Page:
Hong Kong Med J 1998;4:121-4 | Number 2, June 1998
Why are thalassaemia patients born when prenatal screening is available?
ACW Lee, KW Wong, KT So, MY Cheng
Department of Paediatrics, Tuen Mun Hospital, Tuen Mun, Hong Kong
Thalassaemia major is a classic example of a disease that is preventable by prenatal diagnosis. Although the technology was introduced to Hong Kong more than a decade ago, new patients are continuously seen in the Hong Kong Administrative Region. This retrospective review concerns children who were diagnosed to have severe beta-thalassaemic syndromes at the Tuen Mun Hospital from 1990 to 1996. Seventeen children (including a pair of identical twins) with homozygous beta-thalassaemia and five children with double heterozygous beta-E thalassaemia were identified. All except three children were transfusion-dependent. Thirty-six parents were available for the thalassaemic study. Thirty-one of them had beta-thalassaemic traits and the other five were carriers of haemoglobin E. Two of the parents with beta-thalassaemic traits and all five haemoglobin E carriers had a mean corpuscular volume above the cut-off for screening in antenatal diagnosis (>75 fL). Of the 21 at-risk pregnancies, seven were managed by public hospitals, 11 by maternal and child health centres, and two by private practitioners. Thalassaemia had not been diagnosed prenatally because of the lack of maternal screening (n=9), lack of paternal screening (n=3), late antenatal visit (n=7), and parental refusal (n=1). Thus, many of our patients are not benefiting from the availability of prenatal screening.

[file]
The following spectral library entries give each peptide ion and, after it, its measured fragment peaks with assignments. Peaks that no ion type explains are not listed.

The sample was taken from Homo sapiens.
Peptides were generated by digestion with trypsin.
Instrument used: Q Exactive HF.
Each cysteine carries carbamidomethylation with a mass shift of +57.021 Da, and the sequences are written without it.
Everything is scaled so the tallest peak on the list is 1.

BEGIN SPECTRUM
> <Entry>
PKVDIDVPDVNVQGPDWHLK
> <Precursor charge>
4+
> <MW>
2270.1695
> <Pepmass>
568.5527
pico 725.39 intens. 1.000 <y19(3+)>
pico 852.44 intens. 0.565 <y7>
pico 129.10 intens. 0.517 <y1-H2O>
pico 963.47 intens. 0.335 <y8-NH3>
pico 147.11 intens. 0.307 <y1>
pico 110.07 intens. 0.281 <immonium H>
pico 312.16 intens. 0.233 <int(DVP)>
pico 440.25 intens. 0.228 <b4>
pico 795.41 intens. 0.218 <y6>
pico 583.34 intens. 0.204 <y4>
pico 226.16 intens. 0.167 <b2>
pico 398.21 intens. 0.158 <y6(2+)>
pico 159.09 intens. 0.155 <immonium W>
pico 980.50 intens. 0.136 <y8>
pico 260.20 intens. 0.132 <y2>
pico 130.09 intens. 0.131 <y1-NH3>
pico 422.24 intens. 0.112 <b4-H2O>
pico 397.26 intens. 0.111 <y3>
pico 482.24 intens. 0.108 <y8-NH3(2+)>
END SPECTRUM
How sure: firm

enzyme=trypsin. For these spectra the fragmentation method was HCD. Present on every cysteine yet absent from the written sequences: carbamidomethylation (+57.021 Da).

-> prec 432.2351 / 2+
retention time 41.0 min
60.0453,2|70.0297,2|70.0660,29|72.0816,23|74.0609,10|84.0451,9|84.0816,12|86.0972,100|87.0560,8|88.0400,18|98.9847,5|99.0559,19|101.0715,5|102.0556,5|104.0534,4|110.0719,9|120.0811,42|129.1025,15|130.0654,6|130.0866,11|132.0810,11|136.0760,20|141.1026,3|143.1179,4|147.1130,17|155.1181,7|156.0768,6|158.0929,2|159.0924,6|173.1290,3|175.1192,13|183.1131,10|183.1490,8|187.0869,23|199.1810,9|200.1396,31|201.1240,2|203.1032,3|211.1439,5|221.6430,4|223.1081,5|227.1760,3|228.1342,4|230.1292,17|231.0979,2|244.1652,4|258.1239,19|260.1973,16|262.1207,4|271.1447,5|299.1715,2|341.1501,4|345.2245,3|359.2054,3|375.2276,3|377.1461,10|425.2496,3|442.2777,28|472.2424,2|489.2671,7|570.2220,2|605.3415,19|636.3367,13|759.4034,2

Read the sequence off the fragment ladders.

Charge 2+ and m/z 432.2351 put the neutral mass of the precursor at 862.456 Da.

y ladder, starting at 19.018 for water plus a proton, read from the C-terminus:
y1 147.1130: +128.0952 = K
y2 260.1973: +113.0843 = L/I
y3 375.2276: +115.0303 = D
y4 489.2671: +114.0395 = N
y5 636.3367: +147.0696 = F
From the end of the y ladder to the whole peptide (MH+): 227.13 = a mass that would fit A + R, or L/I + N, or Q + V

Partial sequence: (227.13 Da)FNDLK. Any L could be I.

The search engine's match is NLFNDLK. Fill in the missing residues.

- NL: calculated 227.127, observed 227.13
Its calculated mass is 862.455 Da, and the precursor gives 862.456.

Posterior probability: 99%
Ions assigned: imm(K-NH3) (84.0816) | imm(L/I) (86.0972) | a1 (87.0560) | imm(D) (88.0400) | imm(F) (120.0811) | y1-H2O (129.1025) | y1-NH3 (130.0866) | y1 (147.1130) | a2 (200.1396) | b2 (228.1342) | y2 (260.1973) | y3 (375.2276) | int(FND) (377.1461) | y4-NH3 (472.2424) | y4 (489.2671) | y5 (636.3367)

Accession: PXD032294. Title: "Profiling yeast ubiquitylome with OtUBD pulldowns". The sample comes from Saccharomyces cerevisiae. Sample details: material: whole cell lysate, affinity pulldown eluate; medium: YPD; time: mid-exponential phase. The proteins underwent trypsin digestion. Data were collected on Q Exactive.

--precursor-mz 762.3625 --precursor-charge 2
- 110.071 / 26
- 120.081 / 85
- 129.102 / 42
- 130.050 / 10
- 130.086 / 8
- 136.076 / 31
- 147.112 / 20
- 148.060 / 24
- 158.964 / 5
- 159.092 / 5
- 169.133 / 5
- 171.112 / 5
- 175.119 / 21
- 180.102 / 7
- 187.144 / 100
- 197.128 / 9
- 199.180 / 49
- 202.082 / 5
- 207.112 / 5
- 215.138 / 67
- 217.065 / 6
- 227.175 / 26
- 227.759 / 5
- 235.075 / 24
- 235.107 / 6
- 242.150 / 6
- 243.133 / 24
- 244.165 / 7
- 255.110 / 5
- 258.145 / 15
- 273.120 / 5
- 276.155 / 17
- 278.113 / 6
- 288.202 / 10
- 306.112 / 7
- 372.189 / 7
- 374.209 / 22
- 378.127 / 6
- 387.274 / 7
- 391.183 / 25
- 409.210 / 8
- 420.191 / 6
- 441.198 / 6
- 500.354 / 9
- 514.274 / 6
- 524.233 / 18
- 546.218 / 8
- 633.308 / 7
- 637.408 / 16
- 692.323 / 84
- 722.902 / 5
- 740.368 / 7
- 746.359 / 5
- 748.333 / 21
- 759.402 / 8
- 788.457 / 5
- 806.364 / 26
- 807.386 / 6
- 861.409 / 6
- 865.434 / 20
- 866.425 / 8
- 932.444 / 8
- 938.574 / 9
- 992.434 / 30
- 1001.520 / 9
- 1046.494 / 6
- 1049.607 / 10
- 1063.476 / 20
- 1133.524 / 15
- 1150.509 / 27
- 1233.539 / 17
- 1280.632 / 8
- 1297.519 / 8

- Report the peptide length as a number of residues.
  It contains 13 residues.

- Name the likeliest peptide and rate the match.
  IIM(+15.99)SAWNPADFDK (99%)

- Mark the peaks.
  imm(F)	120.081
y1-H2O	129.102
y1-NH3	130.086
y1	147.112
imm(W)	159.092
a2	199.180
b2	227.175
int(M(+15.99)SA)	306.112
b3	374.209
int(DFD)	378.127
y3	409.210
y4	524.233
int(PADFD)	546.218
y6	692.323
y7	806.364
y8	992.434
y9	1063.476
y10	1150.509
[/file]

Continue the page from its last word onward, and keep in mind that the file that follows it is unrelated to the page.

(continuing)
Key words: Genetic screening; Hemoglobinopathies/diagnosis; Prenatal diagnosis; Thalassemia/diagnosis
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